Since the community has been impacted by COVID-19, I have been fortunate to maintain employment and be able to work from home in Silver Spring, MD rather than take Metro all the way to Rosslyn, VA. Once a week, my partner or I grocery shops with a facemask on, and we try to order take-out from a local restaurant once a week, too. To stay active and sleep well at night, I have been exercising in some way, shape, or form and getting outside – at least for a little bit – daily. We are also finding new ways to connect with our family and friends including a weekly Zoom session with family across the globe, dropping off baked goods at the doorstep of friends and family’s homes, swapping puzzles with neighbors, playing games online with friends, and FaceTiming with the friends and little people in our lives that we love so much.
Are you working more or less?
Interestingly enough, I am changing jobs in the middle of this pandemic which means that I wrapped up a job and said farewell to my coworkers virtually. It was a new and strange experience to participate in a virtual farewell party, to take off without giving any hugs, and to leave my laptop on my manager’s desk in an empty office. For the new job, the whole interview process took place virtually – and very quickly – before my new employer went into a (understandable) hiring freeze. Paperwork was mailed to the HR person’s home and a new laptop was mailed to mine. There will be a welcome lunch via Zoom on my first day and an all-day virtual new employee orientation taking place in a few weeks.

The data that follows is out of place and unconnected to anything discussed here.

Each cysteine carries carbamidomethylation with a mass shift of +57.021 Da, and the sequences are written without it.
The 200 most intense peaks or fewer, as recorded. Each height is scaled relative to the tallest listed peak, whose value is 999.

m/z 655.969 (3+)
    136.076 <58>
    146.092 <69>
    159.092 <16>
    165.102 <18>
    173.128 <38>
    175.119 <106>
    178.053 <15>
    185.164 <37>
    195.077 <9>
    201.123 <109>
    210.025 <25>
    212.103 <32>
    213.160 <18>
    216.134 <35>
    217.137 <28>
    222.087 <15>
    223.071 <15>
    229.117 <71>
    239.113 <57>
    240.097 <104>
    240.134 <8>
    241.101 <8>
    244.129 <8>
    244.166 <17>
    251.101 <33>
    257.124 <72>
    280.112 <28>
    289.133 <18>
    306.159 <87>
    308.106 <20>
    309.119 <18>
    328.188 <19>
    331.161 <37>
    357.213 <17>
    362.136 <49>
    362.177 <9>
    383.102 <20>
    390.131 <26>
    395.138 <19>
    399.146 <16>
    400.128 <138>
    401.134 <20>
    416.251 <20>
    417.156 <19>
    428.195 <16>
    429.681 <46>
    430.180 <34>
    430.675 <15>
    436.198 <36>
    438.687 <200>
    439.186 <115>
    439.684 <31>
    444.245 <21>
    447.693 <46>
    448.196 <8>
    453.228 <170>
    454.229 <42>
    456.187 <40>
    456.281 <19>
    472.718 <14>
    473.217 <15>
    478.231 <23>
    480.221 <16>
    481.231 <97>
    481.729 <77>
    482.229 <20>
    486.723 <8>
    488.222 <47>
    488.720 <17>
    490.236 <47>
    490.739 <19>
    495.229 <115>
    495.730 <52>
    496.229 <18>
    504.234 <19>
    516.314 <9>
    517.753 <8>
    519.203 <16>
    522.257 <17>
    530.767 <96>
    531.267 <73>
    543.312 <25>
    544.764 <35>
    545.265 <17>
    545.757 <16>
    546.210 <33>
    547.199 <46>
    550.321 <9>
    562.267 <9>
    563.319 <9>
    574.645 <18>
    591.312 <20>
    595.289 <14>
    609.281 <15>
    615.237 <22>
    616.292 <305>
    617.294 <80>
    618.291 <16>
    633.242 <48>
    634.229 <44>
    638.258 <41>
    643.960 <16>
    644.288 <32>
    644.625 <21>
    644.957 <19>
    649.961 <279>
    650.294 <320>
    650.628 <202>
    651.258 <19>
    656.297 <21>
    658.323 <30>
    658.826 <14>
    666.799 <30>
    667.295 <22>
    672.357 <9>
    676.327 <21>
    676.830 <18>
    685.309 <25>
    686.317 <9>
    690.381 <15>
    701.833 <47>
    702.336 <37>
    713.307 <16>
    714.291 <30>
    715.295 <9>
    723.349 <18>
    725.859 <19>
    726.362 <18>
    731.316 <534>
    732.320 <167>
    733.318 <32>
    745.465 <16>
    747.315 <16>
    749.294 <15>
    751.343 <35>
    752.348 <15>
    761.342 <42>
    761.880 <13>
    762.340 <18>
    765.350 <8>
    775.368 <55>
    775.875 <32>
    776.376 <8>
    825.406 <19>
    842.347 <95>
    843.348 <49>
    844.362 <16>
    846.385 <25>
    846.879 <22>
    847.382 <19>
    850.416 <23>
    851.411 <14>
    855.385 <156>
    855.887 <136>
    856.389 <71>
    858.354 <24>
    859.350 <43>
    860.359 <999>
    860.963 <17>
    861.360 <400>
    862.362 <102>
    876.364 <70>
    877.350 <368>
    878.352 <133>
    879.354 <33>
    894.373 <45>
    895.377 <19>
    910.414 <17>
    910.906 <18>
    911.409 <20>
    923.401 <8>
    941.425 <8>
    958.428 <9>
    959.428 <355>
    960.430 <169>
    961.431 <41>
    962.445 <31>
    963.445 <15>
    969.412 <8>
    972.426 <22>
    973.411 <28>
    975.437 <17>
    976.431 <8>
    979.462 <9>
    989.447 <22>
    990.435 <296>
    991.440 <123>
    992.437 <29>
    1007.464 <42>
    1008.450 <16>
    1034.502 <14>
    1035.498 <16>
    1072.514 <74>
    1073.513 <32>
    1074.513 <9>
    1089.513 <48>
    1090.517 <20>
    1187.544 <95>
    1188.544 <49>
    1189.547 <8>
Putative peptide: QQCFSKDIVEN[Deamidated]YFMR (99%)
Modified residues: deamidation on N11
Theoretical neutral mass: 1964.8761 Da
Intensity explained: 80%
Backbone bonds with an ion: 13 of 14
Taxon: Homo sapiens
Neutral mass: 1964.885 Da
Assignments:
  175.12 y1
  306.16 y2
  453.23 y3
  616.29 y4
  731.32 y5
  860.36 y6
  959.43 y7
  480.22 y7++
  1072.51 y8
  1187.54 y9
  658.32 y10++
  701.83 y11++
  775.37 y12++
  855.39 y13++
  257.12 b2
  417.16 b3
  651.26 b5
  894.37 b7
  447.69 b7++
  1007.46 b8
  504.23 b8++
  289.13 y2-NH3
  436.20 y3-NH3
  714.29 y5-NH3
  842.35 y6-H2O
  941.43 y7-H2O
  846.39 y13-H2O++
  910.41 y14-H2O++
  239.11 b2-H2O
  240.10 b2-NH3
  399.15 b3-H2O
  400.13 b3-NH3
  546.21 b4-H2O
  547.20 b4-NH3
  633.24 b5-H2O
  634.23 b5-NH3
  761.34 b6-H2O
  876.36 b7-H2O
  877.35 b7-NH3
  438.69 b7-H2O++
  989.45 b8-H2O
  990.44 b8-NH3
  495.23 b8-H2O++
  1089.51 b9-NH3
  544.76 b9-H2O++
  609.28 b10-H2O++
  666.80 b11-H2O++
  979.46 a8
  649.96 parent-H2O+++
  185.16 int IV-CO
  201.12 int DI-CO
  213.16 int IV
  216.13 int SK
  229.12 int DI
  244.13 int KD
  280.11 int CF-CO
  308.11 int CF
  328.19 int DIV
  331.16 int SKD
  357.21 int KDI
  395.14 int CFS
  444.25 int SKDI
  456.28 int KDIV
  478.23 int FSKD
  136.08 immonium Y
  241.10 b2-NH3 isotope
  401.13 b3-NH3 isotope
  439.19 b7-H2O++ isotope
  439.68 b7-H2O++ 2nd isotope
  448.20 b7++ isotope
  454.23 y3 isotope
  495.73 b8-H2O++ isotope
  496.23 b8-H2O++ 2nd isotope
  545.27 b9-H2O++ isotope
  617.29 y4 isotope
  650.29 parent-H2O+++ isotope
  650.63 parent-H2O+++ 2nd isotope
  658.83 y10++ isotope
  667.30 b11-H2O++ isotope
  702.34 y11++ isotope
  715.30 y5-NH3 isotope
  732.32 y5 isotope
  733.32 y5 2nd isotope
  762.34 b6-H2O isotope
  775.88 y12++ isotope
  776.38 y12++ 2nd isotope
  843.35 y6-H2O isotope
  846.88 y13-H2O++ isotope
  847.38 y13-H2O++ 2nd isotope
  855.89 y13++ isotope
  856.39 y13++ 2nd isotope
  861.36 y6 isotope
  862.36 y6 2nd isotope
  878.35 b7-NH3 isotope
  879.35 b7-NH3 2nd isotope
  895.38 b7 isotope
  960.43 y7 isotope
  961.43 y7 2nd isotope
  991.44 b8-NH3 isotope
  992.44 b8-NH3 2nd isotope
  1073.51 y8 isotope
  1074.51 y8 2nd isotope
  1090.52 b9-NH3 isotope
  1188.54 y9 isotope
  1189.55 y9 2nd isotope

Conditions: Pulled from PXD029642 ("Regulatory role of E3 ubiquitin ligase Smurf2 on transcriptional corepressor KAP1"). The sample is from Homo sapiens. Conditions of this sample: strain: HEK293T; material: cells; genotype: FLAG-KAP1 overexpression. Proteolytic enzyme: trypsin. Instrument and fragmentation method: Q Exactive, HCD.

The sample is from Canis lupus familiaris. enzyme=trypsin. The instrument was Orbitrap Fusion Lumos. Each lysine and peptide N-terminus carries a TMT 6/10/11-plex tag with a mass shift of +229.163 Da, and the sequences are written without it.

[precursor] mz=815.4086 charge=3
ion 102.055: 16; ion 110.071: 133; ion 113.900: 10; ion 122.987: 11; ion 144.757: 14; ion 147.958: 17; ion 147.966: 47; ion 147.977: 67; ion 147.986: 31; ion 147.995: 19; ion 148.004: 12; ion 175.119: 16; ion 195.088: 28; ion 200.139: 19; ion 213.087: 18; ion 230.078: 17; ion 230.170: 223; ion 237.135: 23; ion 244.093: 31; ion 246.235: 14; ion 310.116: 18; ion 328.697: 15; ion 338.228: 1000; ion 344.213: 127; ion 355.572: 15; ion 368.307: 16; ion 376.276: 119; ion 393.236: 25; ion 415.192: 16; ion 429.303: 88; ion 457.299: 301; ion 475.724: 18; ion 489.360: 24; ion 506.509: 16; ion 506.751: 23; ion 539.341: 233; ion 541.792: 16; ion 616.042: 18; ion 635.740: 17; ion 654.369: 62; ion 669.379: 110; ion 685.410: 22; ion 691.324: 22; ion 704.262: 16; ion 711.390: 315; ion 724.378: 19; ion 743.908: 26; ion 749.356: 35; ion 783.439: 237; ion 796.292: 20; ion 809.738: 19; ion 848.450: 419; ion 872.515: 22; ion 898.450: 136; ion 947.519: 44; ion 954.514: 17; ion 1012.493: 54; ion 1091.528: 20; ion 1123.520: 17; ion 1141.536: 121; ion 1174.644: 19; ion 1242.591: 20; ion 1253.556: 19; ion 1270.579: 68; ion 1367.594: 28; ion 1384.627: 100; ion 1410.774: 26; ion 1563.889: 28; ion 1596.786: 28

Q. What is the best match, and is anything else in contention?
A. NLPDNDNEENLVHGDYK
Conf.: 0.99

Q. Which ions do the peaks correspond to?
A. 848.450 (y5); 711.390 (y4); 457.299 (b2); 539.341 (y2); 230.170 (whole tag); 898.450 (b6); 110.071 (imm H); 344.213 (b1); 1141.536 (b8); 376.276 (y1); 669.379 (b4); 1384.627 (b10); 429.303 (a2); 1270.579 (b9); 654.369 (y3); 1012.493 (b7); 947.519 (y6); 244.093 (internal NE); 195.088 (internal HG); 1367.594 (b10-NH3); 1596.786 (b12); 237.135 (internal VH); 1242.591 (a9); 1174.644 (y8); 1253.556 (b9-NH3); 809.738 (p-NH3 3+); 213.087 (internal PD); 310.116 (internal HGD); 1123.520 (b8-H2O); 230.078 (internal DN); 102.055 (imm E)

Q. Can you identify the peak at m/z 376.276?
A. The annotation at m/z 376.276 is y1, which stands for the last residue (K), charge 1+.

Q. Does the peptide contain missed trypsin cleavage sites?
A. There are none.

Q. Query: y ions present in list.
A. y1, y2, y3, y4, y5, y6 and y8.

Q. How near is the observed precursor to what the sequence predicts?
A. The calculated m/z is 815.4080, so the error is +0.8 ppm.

What are you most afraid of?
I’m anxious to see when and how we’ll gather with others going forward and how many of the small and local businesses that give our area character will be able to survive and thrive after this pandemic. But I’m also worried about something much more personal: the ability to travel and spend time with my dad. My dad lives in Thailand and just recently started treatment for his stage 4 lung cancer in Bangkok. Prior to the pandemic and prior to his diagnosis, my partner and I, and my brother and his family in the UK, had plans to visit him in Thailand and celebrate his 80th birthday together in June. With necessary restrictions around travel in place, I’m now concerned that he won’t have the family support he needs to get through his cancer treatment (we’re unable to fly there) and that we won’t be able to celebrate his birthday together in Thailand as planned. Fortunately, he is tech savvy, so we are in touch daily via LINE, a messaging app.